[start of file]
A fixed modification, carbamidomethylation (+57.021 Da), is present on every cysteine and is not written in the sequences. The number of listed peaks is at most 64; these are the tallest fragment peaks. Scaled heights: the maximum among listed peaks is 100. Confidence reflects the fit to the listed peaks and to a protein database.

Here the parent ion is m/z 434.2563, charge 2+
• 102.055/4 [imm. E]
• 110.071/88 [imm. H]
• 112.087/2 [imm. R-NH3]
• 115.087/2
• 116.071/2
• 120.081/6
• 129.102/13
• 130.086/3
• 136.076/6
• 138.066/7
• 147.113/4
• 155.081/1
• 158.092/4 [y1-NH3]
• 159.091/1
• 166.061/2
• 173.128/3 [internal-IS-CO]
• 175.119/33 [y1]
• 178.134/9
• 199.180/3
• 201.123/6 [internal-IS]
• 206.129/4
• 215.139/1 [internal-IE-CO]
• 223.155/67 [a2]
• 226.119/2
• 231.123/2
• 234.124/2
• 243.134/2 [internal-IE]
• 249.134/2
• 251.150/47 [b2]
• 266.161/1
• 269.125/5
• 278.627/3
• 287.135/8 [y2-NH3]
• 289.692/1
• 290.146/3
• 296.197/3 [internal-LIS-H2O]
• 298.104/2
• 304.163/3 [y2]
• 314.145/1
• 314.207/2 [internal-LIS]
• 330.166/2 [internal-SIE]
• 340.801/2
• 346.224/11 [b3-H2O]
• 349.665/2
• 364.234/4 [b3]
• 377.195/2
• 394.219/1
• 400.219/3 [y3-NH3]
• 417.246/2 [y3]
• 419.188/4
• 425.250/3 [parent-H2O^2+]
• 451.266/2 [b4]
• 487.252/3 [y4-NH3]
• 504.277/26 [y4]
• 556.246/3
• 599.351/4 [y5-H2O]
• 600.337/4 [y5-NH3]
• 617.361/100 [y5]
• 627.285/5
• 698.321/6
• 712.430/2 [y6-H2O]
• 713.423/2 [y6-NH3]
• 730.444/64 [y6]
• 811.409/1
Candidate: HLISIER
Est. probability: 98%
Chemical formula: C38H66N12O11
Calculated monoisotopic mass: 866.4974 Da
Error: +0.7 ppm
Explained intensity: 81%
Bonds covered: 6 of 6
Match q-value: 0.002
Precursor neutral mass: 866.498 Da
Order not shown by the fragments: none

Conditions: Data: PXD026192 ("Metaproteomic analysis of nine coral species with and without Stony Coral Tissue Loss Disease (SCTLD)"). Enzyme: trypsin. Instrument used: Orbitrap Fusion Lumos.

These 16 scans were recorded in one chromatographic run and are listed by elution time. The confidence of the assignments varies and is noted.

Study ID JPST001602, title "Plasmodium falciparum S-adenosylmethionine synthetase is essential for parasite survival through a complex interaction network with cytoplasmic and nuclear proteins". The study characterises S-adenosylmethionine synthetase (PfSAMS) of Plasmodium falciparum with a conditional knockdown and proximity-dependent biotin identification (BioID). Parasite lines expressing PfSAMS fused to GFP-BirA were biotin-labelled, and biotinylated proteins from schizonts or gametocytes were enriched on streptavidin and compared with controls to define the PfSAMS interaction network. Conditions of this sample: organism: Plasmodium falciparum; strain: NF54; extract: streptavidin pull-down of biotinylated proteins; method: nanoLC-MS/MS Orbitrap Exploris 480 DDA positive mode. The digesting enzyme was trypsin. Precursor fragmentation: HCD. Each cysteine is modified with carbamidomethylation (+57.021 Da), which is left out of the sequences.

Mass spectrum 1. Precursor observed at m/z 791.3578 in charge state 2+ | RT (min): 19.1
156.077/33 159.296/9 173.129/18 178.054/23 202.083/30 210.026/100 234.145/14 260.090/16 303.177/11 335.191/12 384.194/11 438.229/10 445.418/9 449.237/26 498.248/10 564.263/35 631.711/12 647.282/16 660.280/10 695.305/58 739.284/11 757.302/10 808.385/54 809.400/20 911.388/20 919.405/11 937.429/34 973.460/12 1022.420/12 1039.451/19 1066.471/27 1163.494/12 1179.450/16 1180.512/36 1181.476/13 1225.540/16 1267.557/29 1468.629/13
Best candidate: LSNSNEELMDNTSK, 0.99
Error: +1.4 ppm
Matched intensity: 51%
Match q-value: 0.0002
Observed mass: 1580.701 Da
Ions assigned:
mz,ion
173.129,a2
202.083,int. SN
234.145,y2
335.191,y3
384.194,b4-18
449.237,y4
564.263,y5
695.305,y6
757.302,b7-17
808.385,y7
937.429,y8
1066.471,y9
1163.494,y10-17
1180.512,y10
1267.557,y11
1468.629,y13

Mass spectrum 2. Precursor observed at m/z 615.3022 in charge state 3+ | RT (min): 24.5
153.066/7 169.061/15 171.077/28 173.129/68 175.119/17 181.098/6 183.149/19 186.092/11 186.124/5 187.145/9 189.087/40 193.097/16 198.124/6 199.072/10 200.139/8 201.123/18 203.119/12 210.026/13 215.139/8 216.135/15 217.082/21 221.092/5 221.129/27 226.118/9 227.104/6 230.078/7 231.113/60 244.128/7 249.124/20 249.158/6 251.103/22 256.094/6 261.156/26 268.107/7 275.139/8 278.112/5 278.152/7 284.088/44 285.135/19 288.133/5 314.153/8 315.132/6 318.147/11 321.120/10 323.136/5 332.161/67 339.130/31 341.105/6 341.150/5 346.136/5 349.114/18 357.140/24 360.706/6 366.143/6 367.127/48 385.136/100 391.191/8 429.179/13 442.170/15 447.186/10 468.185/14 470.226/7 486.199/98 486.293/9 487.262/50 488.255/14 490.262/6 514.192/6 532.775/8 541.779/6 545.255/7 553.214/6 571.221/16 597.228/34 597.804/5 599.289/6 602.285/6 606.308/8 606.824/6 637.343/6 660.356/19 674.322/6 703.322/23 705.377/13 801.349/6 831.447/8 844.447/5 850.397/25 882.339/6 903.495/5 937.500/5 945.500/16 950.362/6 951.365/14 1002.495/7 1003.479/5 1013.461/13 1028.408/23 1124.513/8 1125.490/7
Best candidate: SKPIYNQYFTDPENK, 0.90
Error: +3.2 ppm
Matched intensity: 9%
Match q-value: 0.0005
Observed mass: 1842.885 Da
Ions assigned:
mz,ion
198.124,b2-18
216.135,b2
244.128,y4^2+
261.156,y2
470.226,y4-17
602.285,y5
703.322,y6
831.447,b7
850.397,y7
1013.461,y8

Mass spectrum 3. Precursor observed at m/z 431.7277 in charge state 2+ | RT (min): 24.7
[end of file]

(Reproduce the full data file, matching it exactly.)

A fixed modification, carbamidomethylation (+57.021 Da), is present on every cysteine and is not written in the sequences. The number of listed peaks is at most 64; these are the tallest fragment peaks. Scaled heights: the maximum among listed peaks is 100. Confidence reflects the fit to the listed peaks and to a protein database.

Here the parent ion is m/z 434.2563, charge 2+
• 102.055/4 [imm. E]
• 110.071/88 [imm. H]
• 112.087/2 [imm. R-NH3]
• 115.087/2
• 116.071/2
• 120.081/6
• 129.102/13
• 130.086/3
• 136.076/6
• 138.066/7
• 147.113/4
• 155.081/1
• 158.092/4 [y1-NH3]
• 159.091/1
• 166.061/2
• 173.128/3 [internal-IS-CO]
• 175.119/33 [y1]
• 178.134/9
• 199.180/3
• 201.123/6 [internal-IS]
• 206.129/4
• 215.139/1 [internal-IE-CO]
• 223.155/67 [a2]
• 226.119/2
• 231.123/2
• 234.124/2
• 243.134/2 [internal-IE]
• 249.134/2
• 251.150/47 [b2]
• 266.161/1
• 269.125/5
• 278.627/3
• 287.135/8 [y2-NH3]
• 289.692/1
• 290.146/3
• 296.197/3 [internal-LIS-H2O]
• 298.104/2
• 304.163/3 [y2]
• 314.145/1
• 314.207/2 [internal-LIS]
• 330.166/2 [internal-SIE]
• 340.801/2
• 346.224/11 [b3-H2O]
• 349.665/2
• 364.234/4 [b3]
• 377.195/2
• 394.219/1
• 400.219/3 [y3-NH3]
• 417.246/2 [y3]
• 419.188/4
• 425.250/3 [parent-H2O^2+]
• 451.266/2 [b4]
• 487.252/3 [y4-NH3]
• 504.277/26 [y4]
• 556.246/3
• 599.351/4 [y5-H2O]
• 600.337/4 [y5-NH3]
• 617.361/100 [y5]
• 627.285/5
• 698.321/6
• 712.430/2 [y6-H2O]
• 713.423/2 [y6-NH3]
• 730.444/64 [y6]
• 811.409/1
Candidate: HLISIER
Est. probability: 98%
Chemical formula: C38H66N12O11
Calculated monoisotopic mass: 866.4974 Da
Error: +0.7 ppm
Explained intensity: 81%
Bonds covered: 6 of 6
Match q-value: 0.002
Precursor neutral mass: 866.498 Da
Order not shown by the fragments: none

Conditions: Data: PXD026192 ("Metaproteomic analysis of nine coral species with and without Stony Coral Tissue Loss Disease (SCTLD)"). Enzyme: trypsin. Instrument used: Orbitrap Fusion Lumos.

These 16 scans were recorded in one chromatographic run and are listed by elution time. The confidence of the assignments varies and is noted.

Study ID JPST001602, title "Plasmodium falciparum S-adenosylmethionine synthetase is essential for parasite survival through a complex interaction network with cytoplasmic and nuclear proteins". The study characterises S-adenosylmethionine synthetase (PfSAMS) of Plasmodium falciparum with a conditional knockdown and proximity-dependent biotin identification (BioID). Parasite lines expressing PfSAMS fused to GFP-BirA were biotin-labelled, and biotinylated proteins from schizonts or gametocytes were enriched on streptavidin and compared with controls to define the PfSAMS interaction network. Conditions of this sample: organism: Plasmodium falciparum; strain: NF54; extract: streptavidin pull-down of biotinylated proteins; method: nanoLC-MS/MS Orbitrap Exploris 480 DDA positive mode. The digesting enzyme was trypsin. Precursor fragmentation: HCD. Each cysteine is modified with carbamidomethylation (+57.021 Da), which is left out of the sequences.

Mass spectrum 1. Precursor observed at m/z 791.3578 in charge state 2+ | RT (min): 19.1
156.077/33 159.296/9 173.129/18 178.054/23 202.083/30 210.026/100 234.145/14 260.090/16 303.177/11 335.191/12 384.194/11 438.229/10 445.418/9 449.237/26 498.248/10 564.263/35 631.711/12 647.282/16 660.280/10 695.305/58 739.284/11 757.302/10 808.385/54 809.400/20 911.388/20 919.405/11 937.429/34 973.460/12 1022.420/12 1039.451/19 1066.471/27 1163.494/12 1179.450/16 1180.512/36 1181.476/13 1225.540/16 1267.557/29 1468.629/13
Best candidate: LSNSNEELMDNTSK, 0.99
Error: +1.4 ppm
Matched intensity: 51%
Match q-value: 0.0002
Observed mass: 1580.701 Da
Ions assigned:
mz,ion
173.129,a2
202.083,int. SN
234.145,y2
335.191,y3
384.194,b4-18
449.237,y4
564.263,y5
695.305,y6
757.302,b7-17
808.385,y7
937.429,y8
1066.471,y9
1163.494,y10-17
1180.512,y10
1267.557,y11
1468.629,y13

Mass spectrum 2. Precursor observed at m/z 615.3022 in charge state 3+ | RT (min): 24.5
153.066/7 169.061/15 171.077/28 173.129/68 175.119/17 181.098/6 183.149/19 186.092/11 186.124/5 187.145/9 189.087/40 193.097/16 198.124/6 199.072/10 200.139/8 201.123/18 203.119/12 210.026/13 215.139/8 216.135/15 217.082/21 221.092/5 221.129/27 226.118/9 227.104/6 230.078/7 231.113/60 244.128/7 249.124/20 249.158/6 251.103/22 256.094/6 261.156/26 268.107/7 275.139/8 278.112/5 278.152/7 284.088/44 285.135/19 288.133/5 314.153/8 315.132/6 318.147/11 321.120/10 323.136/5 332.161/67 339.130/31 341.105/6 341.150/5 346.136/5 349.114/18 357.140/24 360.706/6 366.143/6 367.127/48 385.136/100 391.191/8 429.179/13 442.170/15 447.186/10 468.185/14 470.226/7 486.199/98 486.293/9 487.262/50 488.255/14 490.262/6 514.192/6 532.775/8 541.779/6 545.255/7 553.214/6 571.221/16 597.228/34 597.804/5 599.289/6 602.285/6 606.308/8 606.824/6 637.343/6 660.356/19 674.322/6 703.322/23 705.377/13 801.349/6 831.447/8 844.447/5 850.397/25 882.339/6 903.495/5 937.500/5 945.500/16 950.362/6 951.365/14 1002.495/7 1003.479/5 1013.461/13 1028.408/23 1124.513/8 1125.490/7
Best candidate: SKPIYNQYFTDPENK, 0.90
Error: +3.2 ppm
Matched intensity: 9%
Match q-value: 0.0005
Observed mass: 1842.885 Da
Ions assigned:
mz,ion
198.124,b2-18
216.135,b2
244.128,y4^2+
261.156,y2
470.226,y4-17
602.285,y5
703.322,y6
831.447,b7
850.397,y7
1013.461,y8

Mass spectrum 3. Precursor observed at m/z 431.7277 in charge state 2+ | RT (min): 24.7